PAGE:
That Dreaded Mile 18

Photo via Unsplash

My pulse quickened even as I felt the knots in my stomach coil approaching that next mile marker. Mile 18 — the dreaded wall of every marathon runner. Worse yet, this was my first time.

A few weeks back I had already sprained my ankle pushing a little too hard on one of my long weekend runs. We were just coming towards the end of running 20 miles, and my partner encouraged me to push it for the last 100 yards.

Something felt off, but I ignored it and figured that the more experienced marathon runner knew better. I was wrong. For days I had to take it easy on that ankle. Worse yet, I wondered if my months of training had just been tossed down the crapper.

But somehow.. someone was watching over me. Here I was on the final third of 26.2 miles..

All around me were others running the USMC marathon. Some looked like they were just out for a Sunday jog. Most were like me — focused, determined to simply finish.

I remember years ago admiring the other midshipman from our ROTC unit that had trained enough on top of their demanding studies at our engineering school to run this race. Someday I’ll run that, I quietly vowed.. someday..

And here I was 17.7 miles.. 17.8.. 17.9.. 18.0 — so far, so good..

18.1, 18.2.. 19.. 20.. 21 miles..

Whoa — I’m.. I’m almost done!

Trying not to get too excited, I focused on my breathing.. on keeping the rhythm of my stride steady..

A month or so ago a high school buddy was in town. His visit coincided with the Army 10-Miler, so we decided to run it together. This brought back memories of many after-school runs to soccer practice. Mostly I remember seeing the back of my friend as he slowly faded into the horizon day after day.

But something was different. I only realized that this something was me as I not only pulled ahead but continued to accelerate UPHILL! Afterwards the friend laughed and remarked that he didn’t think he would ever see that day coming. I agreed.

For most of the course of the “People’s Marathon” there were scattered crowds throughout the city of familiar monuments. If you’re going to run one marathon in your life, this is the one that I’d recommend.

Photo: rihaj via Pixabay

Mile 18 is known as “the Wall” because often this is where even the hardiest runners suddenly cramp up and get so sore that every step after that becomes an agonizing plea to stop the pain. Often many just drop out after that.

Some runners hit this before; some, after. That’s what I figured would happen to me anytime now. 23 miles.. 24..

Ahead I could see more people and rising above them the Iwo Jima Memorial that marked the finish line. Steadily, I continued my uphill progress.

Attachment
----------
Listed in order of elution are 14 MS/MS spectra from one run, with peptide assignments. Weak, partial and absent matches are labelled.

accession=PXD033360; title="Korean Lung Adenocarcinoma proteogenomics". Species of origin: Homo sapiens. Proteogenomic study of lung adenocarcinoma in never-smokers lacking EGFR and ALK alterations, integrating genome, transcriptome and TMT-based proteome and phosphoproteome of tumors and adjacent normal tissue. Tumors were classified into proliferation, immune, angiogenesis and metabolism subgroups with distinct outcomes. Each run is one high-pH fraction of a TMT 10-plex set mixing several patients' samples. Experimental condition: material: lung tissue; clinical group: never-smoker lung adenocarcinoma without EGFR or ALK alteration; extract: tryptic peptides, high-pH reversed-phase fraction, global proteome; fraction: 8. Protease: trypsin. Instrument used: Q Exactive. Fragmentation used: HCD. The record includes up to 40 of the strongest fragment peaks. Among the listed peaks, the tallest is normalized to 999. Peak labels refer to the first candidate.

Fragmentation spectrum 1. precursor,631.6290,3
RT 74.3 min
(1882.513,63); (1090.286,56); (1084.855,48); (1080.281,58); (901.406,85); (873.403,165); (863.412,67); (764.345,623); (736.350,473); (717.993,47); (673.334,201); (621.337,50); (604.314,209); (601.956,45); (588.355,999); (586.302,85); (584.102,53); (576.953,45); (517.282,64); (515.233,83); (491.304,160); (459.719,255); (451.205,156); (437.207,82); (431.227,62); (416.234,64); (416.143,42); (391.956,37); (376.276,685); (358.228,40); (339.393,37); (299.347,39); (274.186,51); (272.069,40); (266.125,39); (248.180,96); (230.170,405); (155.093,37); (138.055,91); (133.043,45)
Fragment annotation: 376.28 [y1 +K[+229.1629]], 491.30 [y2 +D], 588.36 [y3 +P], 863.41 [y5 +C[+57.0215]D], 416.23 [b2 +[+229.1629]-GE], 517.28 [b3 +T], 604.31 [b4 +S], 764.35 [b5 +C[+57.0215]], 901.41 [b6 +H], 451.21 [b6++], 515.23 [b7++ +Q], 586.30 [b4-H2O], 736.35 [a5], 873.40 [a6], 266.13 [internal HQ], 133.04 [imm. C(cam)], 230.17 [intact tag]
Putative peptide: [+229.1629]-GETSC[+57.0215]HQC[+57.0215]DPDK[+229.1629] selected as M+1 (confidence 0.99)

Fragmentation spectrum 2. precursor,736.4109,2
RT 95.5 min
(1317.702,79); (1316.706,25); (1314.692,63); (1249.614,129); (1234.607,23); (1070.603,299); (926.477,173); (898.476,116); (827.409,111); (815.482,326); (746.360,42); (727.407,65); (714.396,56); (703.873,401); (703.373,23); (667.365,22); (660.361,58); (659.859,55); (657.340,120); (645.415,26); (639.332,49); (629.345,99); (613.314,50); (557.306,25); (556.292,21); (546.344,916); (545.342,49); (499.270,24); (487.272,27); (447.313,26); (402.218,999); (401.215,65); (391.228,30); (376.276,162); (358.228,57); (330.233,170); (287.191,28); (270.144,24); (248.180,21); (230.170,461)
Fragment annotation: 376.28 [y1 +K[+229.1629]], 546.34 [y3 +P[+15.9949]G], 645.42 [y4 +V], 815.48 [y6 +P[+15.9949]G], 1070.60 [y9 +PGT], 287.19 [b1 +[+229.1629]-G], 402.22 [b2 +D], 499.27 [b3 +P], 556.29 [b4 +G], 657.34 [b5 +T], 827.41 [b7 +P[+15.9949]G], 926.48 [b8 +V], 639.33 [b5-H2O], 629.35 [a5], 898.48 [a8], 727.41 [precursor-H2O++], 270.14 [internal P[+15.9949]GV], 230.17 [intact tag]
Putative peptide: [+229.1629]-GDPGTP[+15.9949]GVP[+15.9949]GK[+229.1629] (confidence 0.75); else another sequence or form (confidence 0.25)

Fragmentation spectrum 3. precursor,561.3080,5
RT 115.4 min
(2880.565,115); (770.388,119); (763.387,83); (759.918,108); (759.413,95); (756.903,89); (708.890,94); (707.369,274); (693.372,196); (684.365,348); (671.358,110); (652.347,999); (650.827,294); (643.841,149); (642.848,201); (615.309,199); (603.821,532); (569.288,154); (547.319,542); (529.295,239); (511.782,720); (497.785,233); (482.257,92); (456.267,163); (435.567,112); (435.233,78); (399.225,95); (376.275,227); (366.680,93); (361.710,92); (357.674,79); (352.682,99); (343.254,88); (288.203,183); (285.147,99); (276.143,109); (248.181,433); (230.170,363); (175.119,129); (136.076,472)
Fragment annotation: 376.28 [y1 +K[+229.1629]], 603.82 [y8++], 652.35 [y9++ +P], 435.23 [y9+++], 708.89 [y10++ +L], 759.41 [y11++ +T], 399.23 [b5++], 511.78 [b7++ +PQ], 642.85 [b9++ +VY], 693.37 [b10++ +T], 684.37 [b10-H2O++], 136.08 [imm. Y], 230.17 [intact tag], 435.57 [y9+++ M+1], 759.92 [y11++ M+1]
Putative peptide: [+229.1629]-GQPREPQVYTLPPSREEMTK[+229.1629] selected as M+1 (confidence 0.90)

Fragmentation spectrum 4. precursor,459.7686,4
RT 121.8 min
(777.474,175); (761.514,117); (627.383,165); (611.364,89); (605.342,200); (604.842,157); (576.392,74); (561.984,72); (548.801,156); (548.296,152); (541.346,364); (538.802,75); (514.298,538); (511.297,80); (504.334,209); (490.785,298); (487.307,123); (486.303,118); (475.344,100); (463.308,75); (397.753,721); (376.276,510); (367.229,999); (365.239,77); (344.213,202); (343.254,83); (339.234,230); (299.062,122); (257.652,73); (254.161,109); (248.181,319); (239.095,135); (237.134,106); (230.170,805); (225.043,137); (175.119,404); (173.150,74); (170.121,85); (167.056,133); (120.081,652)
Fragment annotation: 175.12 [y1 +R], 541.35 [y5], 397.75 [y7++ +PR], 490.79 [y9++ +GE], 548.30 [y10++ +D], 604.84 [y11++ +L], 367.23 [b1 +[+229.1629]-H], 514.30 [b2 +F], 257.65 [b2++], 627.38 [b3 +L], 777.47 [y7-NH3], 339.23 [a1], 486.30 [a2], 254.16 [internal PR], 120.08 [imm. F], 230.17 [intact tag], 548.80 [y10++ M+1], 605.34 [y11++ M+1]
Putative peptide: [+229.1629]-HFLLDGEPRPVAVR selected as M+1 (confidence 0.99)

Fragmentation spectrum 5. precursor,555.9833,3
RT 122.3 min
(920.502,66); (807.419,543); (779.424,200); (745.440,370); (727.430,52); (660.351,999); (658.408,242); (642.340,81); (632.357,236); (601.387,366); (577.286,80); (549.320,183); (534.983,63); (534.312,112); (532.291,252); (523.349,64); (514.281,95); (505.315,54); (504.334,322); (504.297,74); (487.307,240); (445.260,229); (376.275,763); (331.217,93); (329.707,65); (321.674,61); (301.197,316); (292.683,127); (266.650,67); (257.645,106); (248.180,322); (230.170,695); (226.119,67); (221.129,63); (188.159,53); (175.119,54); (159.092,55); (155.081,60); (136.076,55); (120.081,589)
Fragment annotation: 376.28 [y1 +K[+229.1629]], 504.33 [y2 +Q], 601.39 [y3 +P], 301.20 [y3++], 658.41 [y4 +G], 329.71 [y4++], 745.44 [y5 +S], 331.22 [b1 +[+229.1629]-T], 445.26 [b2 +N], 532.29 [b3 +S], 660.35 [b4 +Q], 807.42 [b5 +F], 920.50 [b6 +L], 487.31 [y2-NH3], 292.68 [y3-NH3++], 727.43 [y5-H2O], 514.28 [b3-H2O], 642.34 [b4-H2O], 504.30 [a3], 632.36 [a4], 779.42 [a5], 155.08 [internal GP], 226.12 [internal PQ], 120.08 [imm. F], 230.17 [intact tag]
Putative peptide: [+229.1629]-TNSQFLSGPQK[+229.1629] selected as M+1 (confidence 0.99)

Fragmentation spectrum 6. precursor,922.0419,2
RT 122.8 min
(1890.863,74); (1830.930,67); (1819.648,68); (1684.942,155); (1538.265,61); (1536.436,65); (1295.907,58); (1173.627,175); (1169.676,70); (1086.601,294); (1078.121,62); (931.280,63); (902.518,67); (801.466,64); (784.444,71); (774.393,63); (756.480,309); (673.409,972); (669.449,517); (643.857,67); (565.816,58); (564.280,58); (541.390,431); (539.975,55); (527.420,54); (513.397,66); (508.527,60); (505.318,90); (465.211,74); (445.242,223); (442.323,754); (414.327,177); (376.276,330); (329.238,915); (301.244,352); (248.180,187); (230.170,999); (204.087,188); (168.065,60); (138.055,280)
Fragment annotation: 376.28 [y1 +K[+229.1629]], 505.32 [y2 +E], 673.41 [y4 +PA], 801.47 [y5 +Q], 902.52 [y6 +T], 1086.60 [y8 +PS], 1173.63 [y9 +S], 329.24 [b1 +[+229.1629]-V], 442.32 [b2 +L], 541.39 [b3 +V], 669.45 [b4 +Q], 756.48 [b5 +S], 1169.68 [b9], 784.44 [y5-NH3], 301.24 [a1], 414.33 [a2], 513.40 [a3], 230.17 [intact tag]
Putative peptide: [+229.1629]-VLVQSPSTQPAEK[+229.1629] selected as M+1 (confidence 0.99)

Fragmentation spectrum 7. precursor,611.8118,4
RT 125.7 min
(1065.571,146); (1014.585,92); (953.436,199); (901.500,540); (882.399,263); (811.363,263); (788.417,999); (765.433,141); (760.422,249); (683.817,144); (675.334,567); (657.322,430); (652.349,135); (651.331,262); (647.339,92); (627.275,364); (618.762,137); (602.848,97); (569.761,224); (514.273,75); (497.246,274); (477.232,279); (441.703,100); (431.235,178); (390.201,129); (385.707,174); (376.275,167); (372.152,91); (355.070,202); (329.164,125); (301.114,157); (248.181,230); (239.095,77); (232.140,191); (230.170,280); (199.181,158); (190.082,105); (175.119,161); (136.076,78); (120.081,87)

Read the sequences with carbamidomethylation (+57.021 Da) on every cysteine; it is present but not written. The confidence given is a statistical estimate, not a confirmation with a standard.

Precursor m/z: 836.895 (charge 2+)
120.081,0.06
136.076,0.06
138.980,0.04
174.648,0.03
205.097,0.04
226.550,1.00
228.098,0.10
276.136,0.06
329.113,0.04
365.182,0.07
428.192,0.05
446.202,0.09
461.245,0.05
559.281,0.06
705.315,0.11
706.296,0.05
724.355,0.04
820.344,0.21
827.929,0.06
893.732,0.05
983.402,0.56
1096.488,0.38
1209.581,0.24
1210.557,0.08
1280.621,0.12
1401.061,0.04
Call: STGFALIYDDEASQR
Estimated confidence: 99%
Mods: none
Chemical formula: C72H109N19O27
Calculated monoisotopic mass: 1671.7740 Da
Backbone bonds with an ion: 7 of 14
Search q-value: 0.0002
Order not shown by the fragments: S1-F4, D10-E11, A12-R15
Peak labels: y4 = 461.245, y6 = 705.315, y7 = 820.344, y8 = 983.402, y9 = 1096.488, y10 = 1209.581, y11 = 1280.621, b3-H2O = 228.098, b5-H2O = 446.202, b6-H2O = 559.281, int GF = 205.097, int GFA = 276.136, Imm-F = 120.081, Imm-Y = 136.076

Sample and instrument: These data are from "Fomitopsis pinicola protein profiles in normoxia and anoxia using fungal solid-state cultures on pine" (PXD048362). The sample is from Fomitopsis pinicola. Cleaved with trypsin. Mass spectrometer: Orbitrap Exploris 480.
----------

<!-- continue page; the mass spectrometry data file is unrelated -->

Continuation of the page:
Then, it happened. I was across the finish line.

For a brief moment I savored the stream of endorphins rushing through my body — the “runner’s high” that nature rewards us since the dawn of time when we’ve survived a fight or flight encounter with a predator.

As one of the volunteers wrapped me in a space blanket and another donned my finisher’s medal, I had a bittersweet moment of elation and regret. Suddenly, I realized that although felt proud of finishing so strong, I hadn’t run my “best.”

Because I was so afraid of hitting that wall, I held back.. and held back.. until it was too late to give it my all.

How often I now wonder that we do that? Rather than putting it all on the line, we hold back — we play it safe.. for fear of getting hurt — for fear of failing — for fear of looking bad.. for any number of things that we’re afraid of?

In Chariots of Fire one of the main characters says, “If I can’t win, I won’t run.” To which his girlfriend replies, “If you won’t run, you can’t win.”

Sometimes I’ve had this attitude of “why bother?” But other times I‘ve allowed myself to holding things back. Either way we’re letting fear drive our lives.

Fear is to be respected. It may just be that we know our bodies best, and pushing harder will result in injury. But other times fear is really like that acronym — False Evidence Appearing Real. That’s the mystery we’re meant to uncover. It’s not a race but a marathon that we’re all meant to run for the rest of our lives.

But guess what? Fear can be your secret weapon for success!

This is Day 16 of #My500Words challenge.

For more on facing your creative fears and the challenges of entrepreneurship visit Butterfly Formula. To join other Indie Creatives who won’t let you fail join us on Blab, or to follow my food travel and digital nomad journey visit Tango Vagabond.